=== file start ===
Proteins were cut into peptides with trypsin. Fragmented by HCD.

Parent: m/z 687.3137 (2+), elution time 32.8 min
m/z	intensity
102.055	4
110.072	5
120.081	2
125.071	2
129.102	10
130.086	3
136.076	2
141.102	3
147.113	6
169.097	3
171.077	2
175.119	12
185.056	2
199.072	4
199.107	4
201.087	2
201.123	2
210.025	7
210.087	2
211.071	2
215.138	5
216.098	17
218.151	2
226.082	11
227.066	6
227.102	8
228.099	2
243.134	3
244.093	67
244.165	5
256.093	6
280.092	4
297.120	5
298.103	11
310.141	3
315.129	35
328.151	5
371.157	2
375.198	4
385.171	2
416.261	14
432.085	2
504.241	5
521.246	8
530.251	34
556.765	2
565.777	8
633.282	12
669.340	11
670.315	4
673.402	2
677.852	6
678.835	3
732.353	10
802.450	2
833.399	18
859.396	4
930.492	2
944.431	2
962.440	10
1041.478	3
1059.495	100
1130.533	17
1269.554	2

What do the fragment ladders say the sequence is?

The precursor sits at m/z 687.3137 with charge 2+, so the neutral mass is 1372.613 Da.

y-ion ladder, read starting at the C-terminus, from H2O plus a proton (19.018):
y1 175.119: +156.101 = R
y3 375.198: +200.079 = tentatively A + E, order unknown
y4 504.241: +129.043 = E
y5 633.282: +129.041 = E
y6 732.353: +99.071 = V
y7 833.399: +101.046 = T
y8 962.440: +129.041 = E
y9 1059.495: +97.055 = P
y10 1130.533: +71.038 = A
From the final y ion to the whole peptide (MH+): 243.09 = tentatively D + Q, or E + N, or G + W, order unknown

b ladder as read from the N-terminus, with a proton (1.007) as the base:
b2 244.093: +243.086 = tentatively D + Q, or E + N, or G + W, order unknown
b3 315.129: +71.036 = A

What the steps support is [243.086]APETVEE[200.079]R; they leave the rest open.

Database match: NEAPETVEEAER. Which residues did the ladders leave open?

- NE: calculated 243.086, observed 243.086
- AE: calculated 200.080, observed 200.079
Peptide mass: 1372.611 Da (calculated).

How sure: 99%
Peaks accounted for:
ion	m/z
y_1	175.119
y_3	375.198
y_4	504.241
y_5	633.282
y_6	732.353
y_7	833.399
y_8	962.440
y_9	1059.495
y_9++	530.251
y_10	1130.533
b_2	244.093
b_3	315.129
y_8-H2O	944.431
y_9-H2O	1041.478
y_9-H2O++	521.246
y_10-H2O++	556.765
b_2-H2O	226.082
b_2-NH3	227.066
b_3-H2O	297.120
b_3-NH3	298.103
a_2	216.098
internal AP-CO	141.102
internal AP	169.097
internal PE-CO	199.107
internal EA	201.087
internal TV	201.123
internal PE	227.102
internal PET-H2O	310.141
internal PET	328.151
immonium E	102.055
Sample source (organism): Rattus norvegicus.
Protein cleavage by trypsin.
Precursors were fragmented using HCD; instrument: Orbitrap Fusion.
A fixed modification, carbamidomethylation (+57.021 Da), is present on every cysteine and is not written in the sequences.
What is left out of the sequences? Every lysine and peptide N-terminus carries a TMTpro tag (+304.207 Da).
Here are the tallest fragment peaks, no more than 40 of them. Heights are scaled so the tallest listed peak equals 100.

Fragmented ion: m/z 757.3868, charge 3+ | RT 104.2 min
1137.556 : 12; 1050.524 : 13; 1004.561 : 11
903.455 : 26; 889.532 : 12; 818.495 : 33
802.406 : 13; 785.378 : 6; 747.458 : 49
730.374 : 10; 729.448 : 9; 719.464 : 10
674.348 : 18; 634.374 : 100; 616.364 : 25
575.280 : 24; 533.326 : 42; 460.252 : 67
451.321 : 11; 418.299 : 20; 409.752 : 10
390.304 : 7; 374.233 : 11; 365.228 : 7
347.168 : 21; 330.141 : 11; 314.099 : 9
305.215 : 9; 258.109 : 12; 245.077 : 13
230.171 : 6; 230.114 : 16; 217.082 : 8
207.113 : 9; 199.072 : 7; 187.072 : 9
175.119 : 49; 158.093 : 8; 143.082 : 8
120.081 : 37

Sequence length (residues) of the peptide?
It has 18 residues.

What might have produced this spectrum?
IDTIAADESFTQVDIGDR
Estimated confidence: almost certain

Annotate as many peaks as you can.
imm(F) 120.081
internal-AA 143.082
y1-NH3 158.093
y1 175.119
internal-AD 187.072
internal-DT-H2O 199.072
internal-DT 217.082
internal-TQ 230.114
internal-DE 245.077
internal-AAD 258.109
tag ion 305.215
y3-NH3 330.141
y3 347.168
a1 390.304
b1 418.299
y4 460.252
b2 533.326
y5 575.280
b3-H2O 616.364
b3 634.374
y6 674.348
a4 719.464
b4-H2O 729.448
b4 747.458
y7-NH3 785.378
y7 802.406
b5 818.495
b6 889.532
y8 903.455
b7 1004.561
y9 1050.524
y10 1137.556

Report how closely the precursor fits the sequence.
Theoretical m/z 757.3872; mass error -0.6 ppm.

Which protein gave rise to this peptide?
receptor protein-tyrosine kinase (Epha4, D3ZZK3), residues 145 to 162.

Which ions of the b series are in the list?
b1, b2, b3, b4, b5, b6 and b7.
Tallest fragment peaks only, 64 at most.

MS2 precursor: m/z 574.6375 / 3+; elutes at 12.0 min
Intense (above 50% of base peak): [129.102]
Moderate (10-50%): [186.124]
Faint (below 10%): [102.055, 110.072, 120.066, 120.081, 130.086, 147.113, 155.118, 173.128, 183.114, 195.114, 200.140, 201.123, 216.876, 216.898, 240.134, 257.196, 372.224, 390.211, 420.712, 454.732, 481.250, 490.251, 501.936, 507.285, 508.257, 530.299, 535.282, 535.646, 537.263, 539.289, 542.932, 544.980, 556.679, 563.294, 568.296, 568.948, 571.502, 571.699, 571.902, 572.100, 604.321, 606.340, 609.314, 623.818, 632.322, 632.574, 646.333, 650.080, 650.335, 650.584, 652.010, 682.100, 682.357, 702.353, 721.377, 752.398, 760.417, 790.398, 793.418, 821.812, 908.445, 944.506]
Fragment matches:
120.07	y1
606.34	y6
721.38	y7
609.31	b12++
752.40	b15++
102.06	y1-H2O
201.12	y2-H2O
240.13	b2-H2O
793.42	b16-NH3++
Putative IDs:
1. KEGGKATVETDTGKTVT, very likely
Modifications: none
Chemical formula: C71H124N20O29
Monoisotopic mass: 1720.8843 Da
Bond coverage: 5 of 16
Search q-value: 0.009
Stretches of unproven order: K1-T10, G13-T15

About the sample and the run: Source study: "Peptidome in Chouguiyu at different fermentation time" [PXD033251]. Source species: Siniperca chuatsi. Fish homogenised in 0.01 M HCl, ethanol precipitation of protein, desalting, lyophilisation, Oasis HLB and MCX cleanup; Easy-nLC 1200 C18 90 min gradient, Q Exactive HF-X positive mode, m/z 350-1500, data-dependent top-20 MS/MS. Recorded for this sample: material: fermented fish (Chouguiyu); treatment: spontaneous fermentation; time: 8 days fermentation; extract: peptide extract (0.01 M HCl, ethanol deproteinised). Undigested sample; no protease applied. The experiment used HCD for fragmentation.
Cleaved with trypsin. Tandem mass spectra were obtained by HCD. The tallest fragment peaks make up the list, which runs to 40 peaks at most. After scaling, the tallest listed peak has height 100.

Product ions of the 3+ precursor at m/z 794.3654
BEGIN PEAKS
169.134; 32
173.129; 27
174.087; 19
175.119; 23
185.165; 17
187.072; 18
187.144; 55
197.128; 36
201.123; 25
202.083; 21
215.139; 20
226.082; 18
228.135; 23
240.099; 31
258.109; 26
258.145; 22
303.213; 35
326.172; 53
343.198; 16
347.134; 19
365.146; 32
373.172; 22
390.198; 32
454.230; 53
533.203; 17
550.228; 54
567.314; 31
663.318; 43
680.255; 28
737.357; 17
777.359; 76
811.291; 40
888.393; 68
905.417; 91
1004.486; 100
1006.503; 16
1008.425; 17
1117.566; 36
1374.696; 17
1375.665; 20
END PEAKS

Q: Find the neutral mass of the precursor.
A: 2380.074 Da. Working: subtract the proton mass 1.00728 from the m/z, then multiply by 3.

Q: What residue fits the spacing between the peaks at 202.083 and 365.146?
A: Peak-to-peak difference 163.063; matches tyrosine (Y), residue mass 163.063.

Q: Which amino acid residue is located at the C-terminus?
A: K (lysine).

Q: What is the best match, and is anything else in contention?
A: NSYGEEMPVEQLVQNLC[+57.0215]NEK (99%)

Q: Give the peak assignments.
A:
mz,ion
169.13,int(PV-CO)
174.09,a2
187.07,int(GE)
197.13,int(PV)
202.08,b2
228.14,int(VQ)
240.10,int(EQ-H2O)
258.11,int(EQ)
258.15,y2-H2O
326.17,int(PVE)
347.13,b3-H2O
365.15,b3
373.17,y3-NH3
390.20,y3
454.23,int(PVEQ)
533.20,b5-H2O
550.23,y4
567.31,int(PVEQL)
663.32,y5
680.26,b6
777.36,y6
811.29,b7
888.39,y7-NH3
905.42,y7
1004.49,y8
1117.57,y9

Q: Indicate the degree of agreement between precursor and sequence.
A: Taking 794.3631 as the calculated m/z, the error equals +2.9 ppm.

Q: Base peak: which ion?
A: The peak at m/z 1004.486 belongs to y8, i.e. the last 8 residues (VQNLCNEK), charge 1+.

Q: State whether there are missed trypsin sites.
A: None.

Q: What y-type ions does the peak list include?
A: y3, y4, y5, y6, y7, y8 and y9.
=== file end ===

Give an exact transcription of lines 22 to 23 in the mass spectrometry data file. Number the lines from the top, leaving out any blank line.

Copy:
210.087	2
211.071	2